Comment: This definition encompasses those materials and media covered by most states' false advertising statutes. "Print advertisements" and "broadcast commercial" are separated into different categories because they are afforded slightly different treatment under these Guidelines. This represents a change from an earlier draft of the Guidelines, and is an attempt to address some of the airlines' concerns regarding the difficulties of lengthy disclosures in broadcast commercials.
1.1 Award means any coupon, certificate, voucher, benefit or tangible thing which is promised, given, sold or otherwise transferred by an airline or program partner to a program member in exchange for mileage, credits, bonuses, segments or other units of value credited to a consumer as an incentive to fly on any airline or to do business with any program partner.
Comment: This definition, as well as definitions 1.2, 1., 1.4, 1.6, 1.9, and 1.10, is self-explanatory.
1.2 Award level means a specified amount of mileage or number of credits, bonuses, segments or other units which a program member must accumulate in order to receive an award.
1.3 Blackout date means any date on which travel or use of other program benefits is not permitted for program members seeking to redeem their award levels. This is a form of capacity control.
1.4 Capacity control means the practice by which an airline or program partner restricts or otherwise limits the opportunity of program members to redeem their award levels for travel or other benefits offered in the program.
1.5 Clear and conspicuous means that the statement, representation or term ("statement") being disclosed is of such size, color contrast, and audibility and is so presented as to be readily noticed and understood by the person to whom it is being disclosed. All language and terms should be used in accordance with their common or ordinary usage and meaning. For example, "companion" should be used only when it means any companion ( i.e., any person traveling with the program member), not solely family members. Without limiting the requirements of the preceding sentences:
(a) A statement in a print advertisement is considered clear and conspicuous if a type size is used which is at least one-third the size of the largest type size used in the advertising. However, it need not be larger than:
• 10-point type in advertisements that are 200 square inches or smaller, and
• 12-point type in advertisements that are larger than 200 square inches.
If the statement is in the body copy of the advertisement, it may be in the same size type as the largest type used in the body copy, and does not have to meet these type-size requirements.
(b) A statement in a broadcast commercial is considered clear and conspicuous if it is made orally and is as clear and understandable in place and volume as the fare information.
(c) A statement on any billboard is considered clear and conspicuous if a type is used which is at least one-third the size of the largest one size used on the billboard.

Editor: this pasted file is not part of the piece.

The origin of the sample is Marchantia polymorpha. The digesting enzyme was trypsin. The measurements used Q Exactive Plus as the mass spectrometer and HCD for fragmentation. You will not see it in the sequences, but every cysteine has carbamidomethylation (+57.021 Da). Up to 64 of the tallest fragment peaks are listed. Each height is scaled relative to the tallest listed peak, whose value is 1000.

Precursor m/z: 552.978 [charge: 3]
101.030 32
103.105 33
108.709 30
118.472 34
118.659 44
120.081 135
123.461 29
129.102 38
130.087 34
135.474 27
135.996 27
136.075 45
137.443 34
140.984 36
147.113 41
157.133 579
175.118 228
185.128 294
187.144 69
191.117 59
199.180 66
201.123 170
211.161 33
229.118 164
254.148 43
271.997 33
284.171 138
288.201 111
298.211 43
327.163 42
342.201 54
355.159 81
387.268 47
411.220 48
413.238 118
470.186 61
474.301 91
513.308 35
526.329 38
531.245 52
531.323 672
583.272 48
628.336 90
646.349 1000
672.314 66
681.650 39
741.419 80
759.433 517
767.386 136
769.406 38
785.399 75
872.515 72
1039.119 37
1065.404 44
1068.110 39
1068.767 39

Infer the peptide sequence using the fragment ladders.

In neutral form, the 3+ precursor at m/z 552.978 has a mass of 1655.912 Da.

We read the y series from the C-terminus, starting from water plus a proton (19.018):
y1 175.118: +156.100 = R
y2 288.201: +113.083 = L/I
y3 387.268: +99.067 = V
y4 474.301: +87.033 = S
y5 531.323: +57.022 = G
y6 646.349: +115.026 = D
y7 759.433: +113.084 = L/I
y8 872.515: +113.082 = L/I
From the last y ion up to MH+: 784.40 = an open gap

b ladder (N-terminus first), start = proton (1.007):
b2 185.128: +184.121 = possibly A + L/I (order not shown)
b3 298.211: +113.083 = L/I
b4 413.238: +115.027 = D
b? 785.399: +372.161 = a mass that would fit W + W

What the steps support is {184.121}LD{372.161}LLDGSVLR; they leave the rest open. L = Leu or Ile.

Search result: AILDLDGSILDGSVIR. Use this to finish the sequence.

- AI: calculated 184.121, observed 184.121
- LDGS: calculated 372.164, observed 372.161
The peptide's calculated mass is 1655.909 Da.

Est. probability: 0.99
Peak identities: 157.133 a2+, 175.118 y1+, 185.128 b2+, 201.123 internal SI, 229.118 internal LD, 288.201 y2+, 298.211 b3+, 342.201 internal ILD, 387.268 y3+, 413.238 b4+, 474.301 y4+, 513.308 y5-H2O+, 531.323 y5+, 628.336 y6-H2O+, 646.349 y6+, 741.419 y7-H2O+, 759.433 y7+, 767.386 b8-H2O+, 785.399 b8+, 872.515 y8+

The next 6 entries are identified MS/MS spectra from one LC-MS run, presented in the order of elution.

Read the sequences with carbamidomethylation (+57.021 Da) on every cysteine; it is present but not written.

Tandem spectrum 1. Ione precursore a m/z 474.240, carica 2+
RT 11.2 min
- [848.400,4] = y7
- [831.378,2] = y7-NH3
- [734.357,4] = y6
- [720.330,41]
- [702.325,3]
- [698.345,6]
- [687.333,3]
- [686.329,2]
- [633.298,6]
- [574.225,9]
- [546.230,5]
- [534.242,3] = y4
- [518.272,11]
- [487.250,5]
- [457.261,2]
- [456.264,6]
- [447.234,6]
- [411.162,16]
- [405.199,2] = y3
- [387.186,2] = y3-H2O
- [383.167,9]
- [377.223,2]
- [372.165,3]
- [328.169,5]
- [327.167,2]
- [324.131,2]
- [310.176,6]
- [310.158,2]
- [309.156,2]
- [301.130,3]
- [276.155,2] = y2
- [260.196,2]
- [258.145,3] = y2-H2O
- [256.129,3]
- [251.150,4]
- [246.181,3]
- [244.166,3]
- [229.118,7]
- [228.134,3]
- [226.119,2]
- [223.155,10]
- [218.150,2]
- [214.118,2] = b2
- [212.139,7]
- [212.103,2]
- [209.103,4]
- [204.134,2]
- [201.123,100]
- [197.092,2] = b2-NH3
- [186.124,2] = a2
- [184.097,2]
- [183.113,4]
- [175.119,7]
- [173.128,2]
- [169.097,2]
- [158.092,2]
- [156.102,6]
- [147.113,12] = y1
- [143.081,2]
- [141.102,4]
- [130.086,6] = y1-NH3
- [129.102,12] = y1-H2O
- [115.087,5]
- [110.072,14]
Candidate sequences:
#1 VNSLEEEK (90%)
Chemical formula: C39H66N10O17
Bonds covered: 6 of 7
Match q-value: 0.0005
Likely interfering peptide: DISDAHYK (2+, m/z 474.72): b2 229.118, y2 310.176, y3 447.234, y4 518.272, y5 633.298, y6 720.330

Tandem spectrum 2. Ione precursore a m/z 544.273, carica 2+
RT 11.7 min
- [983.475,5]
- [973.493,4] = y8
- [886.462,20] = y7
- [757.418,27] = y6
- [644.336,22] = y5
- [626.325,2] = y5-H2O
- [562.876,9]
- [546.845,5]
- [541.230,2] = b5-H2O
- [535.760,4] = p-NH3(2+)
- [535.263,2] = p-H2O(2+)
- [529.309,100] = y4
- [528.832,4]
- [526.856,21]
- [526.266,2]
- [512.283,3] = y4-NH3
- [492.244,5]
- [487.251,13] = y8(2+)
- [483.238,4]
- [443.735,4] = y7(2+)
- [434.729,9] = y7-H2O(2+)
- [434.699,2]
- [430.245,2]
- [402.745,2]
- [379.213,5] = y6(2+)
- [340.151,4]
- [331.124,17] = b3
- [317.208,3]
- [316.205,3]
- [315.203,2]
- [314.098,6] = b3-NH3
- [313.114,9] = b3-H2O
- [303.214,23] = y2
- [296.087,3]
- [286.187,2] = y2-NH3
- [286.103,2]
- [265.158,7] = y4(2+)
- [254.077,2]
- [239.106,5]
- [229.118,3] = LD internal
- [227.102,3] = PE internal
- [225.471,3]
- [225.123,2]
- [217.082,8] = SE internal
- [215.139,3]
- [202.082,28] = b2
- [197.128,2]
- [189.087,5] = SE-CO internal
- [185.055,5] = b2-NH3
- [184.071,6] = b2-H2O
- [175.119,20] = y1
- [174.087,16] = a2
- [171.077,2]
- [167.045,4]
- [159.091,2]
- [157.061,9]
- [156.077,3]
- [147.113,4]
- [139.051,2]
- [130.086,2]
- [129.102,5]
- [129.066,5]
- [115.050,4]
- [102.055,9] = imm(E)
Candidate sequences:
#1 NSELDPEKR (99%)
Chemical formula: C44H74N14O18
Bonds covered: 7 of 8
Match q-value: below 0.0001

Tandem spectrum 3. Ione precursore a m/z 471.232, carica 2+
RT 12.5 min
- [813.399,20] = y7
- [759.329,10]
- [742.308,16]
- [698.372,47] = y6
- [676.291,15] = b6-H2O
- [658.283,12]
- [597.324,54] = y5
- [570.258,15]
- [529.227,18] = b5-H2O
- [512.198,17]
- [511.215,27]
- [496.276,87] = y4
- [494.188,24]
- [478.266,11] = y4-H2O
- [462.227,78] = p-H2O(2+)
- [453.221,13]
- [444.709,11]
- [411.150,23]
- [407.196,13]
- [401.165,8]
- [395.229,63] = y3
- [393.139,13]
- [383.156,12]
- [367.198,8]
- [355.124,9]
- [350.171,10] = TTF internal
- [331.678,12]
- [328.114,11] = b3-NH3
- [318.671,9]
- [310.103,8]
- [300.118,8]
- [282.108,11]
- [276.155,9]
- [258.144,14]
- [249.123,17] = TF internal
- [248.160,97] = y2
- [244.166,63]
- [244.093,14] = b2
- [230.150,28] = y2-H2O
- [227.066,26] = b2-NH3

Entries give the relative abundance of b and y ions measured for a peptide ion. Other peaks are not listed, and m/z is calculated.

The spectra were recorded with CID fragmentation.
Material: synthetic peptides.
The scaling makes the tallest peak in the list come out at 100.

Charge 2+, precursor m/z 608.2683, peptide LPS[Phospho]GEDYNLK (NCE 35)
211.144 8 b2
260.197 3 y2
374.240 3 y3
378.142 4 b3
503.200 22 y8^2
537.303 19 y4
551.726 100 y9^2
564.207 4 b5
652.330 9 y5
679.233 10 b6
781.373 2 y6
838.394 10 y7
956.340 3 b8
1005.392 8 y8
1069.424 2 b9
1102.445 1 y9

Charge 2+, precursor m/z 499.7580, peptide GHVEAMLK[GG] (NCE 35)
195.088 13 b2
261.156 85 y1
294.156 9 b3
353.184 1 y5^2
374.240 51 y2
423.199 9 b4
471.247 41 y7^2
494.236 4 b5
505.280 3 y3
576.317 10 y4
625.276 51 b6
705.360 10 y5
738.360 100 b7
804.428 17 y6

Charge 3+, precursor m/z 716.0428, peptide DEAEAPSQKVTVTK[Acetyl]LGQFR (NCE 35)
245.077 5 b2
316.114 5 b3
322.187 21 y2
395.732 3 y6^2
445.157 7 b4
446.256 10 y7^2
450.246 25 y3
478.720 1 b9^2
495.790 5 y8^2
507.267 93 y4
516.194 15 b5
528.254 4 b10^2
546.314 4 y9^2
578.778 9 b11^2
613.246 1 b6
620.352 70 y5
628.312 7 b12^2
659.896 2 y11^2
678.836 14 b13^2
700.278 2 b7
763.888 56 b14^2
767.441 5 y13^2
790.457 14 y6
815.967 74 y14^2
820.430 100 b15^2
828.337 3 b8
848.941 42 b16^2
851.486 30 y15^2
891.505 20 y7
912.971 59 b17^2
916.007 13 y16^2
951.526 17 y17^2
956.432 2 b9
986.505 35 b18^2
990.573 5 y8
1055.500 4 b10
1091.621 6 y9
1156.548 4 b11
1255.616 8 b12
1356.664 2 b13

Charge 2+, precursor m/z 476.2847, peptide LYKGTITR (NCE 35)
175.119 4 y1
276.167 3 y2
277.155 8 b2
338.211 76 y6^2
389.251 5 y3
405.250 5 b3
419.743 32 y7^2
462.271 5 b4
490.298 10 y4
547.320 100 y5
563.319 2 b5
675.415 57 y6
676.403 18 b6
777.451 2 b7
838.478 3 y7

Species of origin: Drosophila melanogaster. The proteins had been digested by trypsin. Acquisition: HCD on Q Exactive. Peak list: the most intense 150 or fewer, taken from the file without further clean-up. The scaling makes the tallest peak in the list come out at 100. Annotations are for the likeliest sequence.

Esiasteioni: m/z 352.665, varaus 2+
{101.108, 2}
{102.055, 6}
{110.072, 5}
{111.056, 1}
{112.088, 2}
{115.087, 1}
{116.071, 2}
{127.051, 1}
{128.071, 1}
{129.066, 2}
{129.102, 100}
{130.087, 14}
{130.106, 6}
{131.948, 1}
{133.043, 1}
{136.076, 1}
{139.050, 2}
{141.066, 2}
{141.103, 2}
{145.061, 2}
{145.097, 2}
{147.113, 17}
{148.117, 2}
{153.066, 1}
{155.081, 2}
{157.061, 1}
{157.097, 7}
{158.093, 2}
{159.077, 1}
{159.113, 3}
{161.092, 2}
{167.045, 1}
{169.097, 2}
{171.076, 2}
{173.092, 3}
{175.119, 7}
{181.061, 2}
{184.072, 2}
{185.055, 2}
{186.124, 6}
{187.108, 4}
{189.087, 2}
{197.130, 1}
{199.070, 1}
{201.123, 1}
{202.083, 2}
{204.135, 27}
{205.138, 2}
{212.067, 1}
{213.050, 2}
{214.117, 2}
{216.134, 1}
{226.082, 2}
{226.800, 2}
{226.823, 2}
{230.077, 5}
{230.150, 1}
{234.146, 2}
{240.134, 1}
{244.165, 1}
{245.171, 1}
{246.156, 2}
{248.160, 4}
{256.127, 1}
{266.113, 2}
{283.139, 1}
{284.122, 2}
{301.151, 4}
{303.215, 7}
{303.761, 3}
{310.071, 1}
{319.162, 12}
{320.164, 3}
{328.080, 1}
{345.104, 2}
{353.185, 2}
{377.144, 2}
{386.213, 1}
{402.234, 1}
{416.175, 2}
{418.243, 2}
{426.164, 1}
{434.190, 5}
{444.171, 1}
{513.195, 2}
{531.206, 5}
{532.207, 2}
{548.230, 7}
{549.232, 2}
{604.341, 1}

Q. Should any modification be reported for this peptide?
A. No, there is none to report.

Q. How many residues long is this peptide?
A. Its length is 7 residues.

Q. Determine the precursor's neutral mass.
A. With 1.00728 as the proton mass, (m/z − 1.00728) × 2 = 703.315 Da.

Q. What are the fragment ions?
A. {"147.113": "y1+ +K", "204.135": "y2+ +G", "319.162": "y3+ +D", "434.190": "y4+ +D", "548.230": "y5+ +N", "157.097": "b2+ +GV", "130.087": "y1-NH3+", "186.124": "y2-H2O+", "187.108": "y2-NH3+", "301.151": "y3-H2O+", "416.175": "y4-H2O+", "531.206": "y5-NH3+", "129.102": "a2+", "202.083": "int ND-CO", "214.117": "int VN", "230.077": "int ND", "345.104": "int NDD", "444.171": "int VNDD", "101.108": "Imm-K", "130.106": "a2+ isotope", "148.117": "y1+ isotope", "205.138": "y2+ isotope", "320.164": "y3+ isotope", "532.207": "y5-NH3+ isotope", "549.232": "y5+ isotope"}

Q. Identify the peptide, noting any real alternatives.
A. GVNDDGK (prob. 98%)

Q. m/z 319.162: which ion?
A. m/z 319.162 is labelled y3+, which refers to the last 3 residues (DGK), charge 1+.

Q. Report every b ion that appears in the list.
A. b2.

(d) A statement required by Section 3, relating to frequent flyer programs, is considered clear and conspicuous if it is prominently located directly adjacent to the materials to which it applies. Type size should be no smaller than the most commonly-used print size in the document, but in no event smaller than 10-point type. Any reservation of any right to make future changes in the program or award levels should be located prominently at the beginning of printed materials.Comment: One of the most deceptive aspects of current air fare advertisements is the completely inadequate manner in which those advertisements disclose the restrictions and limitations which apply to the advertised fares. The restrictions disclosed in print advertisements are rarely located near the fare advertised, and often appear only in extremely small type at the bottom of the advertisement. In broadcast commercials, such disclosures are generally absent from audio advertisements, and, if included at all in television commercials, appear as written disclosures flashed on the screen much too quickly for the average person to read. On billboards, any mention of restrictions on advertised fares is unusual.
Given this background, NAAG believes that it is necessary to define clearly for the airlines what constitutes clear and adequate disclosure in all advertising media. The type-size minima for print advertisements are aimed at making the disclosures both easy to read and noticeable. Consequently, a slightly larger size print is suggested in larger size advertisements. These type-size minima are not absolute. That is, print disclosures do not in every instance have to be in at least 10-point type, as long as they are clear and conspicuous regardless of the size of the type. The type size suggestions are merely examples of advertising practices which give an airline a reasonable expectation that it will not be sued if it follows the Guidelines. In the Task Force's meetings with the airlines last summer, one common note expressed was that the airlines could abide by disclosure guidelines, as long as they were clear and enforced uniformly. If an airline does not choose this safe harbor, and instead ventures into untested waters, it may run aground, and it may not. But it is free to do so.